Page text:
All three Universal Orlando theme parks temporarily hit their pandemic capacities again today, as the opening of two houses from the canceled Halloween Horror Nights event drew fans to the resort.
Locals have been flocking to Universal Orlando on weekends ever since the resort launched an aggressive seasonal pass offer to Florida residents, giving them access to the parks through Christmas Eve for the price of a one-day ticket. The parks filled to capacity over the Labor Day weekend, and the opening of two Halloween Horror Nights houses today provided another strong draw to the parks.
Universal canceled its after-hours, hard-ticket Halloween Horror Nights events in Orlando and Hollywood earlier this summer. But with two original IP houses basically complete inside the sound stages at Universal Studios Florida, the Orlando resort decided to open those walk-through experiences to day guests this weekend.
The resort is billing this as a test, for one weekend only, so that likely inspired more fans to come out today and tomorrow, rather than risk Universal not continuing the test on future weekends and causing fans to miss out on this chance to see any part of HHN this year.
Of course, limited capacities for the physically distanced experiences meant that many fans who did come out today would not get to go through the houses anyway. Universal was using its Virtual Line system to assign entrance times for the two mazes: Revenge of the Tooth Fairy and Universal Monsters - The Bride of Frankenstein Lives.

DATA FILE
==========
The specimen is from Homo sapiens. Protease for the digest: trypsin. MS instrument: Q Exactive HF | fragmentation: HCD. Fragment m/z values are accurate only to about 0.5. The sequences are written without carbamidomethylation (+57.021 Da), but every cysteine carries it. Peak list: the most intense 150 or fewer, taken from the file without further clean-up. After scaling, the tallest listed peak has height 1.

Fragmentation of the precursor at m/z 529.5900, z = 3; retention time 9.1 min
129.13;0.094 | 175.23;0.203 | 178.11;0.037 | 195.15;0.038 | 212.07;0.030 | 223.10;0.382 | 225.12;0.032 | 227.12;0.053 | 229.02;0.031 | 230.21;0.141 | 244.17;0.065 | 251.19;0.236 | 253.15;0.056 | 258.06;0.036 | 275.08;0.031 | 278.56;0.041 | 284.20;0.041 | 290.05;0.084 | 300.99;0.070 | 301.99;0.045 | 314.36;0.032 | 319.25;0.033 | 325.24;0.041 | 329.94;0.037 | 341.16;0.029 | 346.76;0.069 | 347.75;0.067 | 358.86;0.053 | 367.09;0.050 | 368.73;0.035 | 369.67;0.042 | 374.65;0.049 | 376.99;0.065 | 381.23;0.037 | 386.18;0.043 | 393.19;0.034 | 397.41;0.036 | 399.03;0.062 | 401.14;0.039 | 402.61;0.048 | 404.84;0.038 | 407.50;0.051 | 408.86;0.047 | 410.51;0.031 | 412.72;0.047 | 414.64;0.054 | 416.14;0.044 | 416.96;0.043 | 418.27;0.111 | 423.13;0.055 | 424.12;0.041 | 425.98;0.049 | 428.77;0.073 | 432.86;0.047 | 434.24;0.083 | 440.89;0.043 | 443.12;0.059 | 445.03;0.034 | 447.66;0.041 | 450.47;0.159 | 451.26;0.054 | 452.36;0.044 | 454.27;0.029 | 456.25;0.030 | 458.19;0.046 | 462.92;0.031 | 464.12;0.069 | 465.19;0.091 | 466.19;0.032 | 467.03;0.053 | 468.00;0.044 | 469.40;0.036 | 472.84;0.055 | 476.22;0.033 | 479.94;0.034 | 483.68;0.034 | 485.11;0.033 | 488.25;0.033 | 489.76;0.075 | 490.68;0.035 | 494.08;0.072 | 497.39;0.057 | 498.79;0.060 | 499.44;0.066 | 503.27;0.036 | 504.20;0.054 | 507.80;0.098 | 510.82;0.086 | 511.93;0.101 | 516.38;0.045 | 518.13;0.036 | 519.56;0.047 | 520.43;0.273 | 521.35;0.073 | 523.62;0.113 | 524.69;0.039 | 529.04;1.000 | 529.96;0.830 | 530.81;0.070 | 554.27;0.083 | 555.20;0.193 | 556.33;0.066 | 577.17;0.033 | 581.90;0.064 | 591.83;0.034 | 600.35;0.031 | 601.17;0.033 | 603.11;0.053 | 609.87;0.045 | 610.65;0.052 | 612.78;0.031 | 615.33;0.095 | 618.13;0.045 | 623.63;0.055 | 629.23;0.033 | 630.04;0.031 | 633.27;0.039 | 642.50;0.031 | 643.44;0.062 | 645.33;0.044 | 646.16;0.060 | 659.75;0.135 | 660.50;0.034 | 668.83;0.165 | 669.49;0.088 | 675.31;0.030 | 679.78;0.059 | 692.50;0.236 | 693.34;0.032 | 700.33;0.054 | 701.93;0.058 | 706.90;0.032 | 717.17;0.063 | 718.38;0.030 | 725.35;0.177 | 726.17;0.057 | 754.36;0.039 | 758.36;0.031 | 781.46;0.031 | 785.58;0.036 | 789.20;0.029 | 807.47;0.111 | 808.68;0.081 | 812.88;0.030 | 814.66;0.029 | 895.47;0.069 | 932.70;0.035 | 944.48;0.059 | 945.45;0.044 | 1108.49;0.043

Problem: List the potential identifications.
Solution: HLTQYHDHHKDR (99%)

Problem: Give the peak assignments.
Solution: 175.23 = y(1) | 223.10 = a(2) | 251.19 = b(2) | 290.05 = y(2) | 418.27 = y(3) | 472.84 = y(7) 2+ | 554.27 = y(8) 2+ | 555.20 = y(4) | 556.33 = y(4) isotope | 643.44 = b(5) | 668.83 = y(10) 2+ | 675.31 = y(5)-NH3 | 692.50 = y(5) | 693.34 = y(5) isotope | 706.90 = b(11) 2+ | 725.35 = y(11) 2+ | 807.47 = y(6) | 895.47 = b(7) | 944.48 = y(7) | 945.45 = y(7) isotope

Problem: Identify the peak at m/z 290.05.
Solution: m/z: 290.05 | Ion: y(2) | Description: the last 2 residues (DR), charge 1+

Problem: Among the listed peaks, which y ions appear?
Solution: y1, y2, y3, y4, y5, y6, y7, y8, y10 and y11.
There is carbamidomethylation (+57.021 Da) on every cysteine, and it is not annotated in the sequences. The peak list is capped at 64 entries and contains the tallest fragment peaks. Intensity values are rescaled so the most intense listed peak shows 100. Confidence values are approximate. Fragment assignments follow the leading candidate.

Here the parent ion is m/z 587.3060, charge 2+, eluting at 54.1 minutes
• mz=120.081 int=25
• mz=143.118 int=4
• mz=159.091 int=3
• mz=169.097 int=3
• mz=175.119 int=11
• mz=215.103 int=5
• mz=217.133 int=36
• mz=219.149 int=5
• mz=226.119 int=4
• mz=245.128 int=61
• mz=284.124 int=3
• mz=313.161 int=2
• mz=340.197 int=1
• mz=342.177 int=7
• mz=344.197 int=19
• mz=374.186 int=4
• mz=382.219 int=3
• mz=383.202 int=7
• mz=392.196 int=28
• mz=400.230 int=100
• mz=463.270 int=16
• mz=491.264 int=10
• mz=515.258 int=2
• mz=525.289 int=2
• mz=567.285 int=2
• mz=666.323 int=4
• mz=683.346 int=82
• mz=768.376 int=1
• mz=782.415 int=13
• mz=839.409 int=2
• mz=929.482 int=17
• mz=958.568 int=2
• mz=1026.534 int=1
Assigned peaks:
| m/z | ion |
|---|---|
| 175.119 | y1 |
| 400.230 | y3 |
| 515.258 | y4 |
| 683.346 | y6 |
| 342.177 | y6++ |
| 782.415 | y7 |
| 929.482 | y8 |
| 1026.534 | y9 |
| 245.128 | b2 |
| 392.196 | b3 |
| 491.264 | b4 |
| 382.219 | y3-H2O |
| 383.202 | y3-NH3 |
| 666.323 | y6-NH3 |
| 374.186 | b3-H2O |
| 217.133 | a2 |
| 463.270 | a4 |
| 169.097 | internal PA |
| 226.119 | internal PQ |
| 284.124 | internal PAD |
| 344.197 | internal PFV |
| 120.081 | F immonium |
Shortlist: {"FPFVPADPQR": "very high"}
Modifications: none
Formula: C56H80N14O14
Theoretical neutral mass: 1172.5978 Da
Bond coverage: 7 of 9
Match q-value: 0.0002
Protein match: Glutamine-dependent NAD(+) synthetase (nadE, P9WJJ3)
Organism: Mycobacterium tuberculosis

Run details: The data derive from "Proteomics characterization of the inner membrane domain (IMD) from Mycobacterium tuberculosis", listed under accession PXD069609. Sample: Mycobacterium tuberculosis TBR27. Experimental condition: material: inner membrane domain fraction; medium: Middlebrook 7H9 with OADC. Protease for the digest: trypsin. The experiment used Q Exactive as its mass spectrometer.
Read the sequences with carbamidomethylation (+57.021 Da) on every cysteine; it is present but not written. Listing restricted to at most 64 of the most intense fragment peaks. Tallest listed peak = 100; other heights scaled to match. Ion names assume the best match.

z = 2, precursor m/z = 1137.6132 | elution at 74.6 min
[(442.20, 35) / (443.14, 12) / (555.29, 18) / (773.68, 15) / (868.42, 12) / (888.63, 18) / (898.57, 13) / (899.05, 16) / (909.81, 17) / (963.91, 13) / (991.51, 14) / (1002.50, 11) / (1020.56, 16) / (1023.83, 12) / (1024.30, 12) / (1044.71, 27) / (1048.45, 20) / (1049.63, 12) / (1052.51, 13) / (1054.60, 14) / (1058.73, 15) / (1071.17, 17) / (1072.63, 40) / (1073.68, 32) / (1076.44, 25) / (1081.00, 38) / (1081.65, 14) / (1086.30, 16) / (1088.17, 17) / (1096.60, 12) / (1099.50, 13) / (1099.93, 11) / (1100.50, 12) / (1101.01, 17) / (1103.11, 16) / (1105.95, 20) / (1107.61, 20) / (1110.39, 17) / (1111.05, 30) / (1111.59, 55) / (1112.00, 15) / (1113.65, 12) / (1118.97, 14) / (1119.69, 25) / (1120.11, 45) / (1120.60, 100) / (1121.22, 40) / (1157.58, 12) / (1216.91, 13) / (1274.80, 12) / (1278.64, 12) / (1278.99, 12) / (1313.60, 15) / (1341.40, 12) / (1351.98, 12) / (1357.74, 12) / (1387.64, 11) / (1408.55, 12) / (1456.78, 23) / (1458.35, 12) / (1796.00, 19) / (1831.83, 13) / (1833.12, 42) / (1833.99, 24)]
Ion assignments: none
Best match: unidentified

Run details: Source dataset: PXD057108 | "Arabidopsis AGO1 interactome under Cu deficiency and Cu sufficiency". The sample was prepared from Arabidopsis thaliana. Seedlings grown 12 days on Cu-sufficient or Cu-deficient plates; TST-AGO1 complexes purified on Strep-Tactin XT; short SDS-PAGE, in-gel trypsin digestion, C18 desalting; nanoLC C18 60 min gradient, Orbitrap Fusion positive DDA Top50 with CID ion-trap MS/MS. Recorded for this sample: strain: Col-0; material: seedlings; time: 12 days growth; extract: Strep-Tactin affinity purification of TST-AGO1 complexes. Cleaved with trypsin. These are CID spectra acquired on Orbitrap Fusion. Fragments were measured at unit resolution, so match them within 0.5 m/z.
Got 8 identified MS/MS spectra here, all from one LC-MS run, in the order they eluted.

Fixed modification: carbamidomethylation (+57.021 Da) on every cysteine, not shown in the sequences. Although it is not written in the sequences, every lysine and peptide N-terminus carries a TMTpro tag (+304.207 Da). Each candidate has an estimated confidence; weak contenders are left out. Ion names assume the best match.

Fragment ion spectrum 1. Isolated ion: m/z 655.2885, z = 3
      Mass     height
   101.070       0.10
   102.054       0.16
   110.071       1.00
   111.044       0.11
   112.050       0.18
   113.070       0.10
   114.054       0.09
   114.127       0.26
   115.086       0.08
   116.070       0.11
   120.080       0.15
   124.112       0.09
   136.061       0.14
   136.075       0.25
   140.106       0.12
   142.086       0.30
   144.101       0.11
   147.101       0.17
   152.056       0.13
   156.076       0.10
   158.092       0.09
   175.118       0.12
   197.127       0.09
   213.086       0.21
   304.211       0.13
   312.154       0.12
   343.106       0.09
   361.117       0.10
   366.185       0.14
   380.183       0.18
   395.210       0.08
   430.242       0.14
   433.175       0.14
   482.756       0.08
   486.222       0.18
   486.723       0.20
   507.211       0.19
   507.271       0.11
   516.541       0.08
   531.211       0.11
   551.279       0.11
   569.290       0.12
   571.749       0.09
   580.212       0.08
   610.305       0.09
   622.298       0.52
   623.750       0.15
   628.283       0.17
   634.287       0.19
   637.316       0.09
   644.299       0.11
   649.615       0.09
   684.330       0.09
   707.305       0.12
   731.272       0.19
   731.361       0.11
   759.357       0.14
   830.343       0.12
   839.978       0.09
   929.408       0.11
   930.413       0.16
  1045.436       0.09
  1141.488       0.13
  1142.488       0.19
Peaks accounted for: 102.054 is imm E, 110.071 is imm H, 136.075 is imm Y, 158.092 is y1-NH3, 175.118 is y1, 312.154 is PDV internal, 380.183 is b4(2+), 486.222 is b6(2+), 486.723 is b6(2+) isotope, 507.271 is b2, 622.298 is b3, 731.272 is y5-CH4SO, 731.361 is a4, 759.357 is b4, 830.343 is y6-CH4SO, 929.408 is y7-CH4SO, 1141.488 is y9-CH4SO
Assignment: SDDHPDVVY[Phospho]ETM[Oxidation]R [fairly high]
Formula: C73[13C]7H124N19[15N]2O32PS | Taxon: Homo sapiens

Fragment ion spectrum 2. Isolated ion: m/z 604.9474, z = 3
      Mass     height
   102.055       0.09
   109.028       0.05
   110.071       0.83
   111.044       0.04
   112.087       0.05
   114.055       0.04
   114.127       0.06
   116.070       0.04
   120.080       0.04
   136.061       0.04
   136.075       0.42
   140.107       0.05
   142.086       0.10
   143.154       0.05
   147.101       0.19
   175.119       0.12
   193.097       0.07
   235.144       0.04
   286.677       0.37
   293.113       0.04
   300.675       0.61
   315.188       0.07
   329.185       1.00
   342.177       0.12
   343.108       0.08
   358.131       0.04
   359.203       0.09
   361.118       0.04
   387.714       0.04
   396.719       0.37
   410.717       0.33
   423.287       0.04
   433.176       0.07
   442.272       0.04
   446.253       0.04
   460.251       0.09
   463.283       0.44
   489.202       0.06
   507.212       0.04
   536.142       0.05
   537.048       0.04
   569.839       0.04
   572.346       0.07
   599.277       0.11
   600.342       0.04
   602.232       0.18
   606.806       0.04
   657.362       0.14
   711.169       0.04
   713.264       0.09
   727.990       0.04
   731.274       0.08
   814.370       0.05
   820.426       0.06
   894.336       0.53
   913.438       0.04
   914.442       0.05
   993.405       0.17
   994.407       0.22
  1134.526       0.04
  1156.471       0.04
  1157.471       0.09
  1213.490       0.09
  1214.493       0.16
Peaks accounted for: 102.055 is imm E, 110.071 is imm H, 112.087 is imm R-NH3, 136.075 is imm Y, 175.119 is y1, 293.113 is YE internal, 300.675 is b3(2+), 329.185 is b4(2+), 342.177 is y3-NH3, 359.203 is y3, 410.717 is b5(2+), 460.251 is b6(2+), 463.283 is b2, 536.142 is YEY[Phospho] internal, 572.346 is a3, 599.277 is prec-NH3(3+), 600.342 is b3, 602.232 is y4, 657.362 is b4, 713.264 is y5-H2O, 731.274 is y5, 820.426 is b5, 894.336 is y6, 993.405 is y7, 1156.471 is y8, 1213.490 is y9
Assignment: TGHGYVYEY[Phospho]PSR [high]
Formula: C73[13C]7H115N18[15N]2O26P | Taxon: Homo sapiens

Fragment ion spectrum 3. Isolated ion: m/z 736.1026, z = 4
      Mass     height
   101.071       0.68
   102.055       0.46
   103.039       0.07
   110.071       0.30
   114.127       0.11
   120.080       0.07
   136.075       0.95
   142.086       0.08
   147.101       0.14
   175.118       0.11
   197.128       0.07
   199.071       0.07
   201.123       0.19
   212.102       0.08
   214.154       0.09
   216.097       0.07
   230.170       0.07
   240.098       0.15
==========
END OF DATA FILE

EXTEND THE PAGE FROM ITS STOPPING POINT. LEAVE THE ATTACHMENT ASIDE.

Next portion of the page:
Since I am in Southern California, I was not able to go through the houses today to review them for you, but I will hope that Theme Park Insider readers in the Orlando area will provide their thoughts about the houses for us in the comments. From what I have heard initially, Universal is using a Hollywood-style pulse system to stagger people's entry into the houses, with team members inside to enforce six feet of safe physical distancing between groups. Universal also has installed clear plastic barriers between guests and scareactors, which some fans have described making the house feel like a walk through a museum exhibit.
But fans have been praising the set decoration and art design of the houses. Even behind Plexiglass, scareactors can still find ways to make your scream, too. After all, a Halloween Horror Nights museum exhibit is still better than no HHN at all.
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